Using different dust emission schemes changes the regional dust loading/deposition flux the most among those modifications in terms of the standard deviation (the BRIFT DEAD ratio > 1.25 or < 0.75 in many regions) and temporal correlation (low-to-moderate temporal correlation between 0.15 and 0.85) (Fig. 7i). Particularly, the strong regional contrast on the dust loading/deposition exists in northwest Asia (region 5: the BRIFT DEAD ratio < 0.5 and temporal correlation < 0.5), Central Asia (region 6: the BRIFT DEAD ratio < 0.6 and temporal correlation < 0.5), southeastern Pacific Ocean (region 4: the BRIFT DEAD ratio > 1.5 and temporal correlation = ∼ 0.2), and southern America (region 21: the BRIFT DEAD ratio > 1.5 and temporal correlation < 0.5).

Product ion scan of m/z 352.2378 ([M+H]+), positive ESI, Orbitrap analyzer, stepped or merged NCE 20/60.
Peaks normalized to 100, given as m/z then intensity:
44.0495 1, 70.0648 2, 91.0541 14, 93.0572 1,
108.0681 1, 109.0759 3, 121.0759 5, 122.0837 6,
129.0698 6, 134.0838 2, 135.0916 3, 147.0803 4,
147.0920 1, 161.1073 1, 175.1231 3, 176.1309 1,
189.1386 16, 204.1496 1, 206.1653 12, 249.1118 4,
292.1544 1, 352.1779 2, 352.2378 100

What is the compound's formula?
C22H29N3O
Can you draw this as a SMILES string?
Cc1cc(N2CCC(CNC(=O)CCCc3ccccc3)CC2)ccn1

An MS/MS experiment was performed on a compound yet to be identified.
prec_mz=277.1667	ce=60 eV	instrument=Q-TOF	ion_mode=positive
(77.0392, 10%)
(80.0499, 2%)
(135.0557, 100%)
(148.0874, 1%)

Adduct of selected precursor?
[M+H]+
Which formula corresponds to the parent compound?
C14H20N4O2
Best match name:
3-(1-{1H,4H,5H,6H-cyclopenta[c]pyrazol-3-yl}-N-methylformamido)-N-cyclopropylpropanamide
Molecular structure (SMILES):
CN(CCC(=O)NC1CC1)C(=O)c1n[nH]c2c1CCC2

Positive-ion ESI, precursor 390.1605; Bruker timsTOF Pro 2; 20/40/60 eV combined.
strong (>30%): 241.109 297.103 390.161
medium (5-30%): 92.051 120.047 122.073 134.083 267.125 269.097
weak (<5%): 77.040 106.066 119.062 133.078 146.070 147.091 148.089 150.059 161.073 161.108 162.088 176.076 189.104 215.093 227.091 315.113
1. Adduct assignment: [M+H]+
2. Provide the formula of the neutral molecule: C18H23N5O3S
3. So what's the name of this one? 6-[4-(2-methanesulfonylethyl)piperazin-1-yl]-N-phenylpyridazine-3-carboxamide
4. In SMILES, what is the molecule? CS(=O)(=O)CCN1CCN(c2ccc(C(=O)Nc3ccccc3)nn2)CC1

5.3 Dust direct radiative effect
CAM6.α yields a global mean net dust DRE of ∼ −0.26 W m−2 (shortwave plus longwave; longwave has been augmented by 51 % to include dust scattering), which is slightly less cooling than in CAM6.1 (∼ −0.30 W m−2). But the net dust DRE can strongly differ between the two model versions at regional scales (Fig. S17b). For example, CAM6.α suggests more warming (difference > 2 W m−2 in amplitude) near Australia due to reduced dust loadings (thus DOD) (Fig. 7a) and hematite mass fraction (Fig. S12a), and more cooling (difference > 2 W m−2 in amplitude) in downwind regions of North Africa primarily due to increased dust loadings (Fig. 7a). The opposite change in one region relative to another however cancels out, resulting in a negligible net DRE change at the global scale (−0.04 W m−2). The following subsections evaluate the model performance on reproducing the observed dust DRE efficiency (Sect. 5.3.1), and quantify the impact of each modification on the estimate of dust DRE (Sect. 5.3.2 and 5.3.3).
5.3.1 Dust direct radiative effect efficiency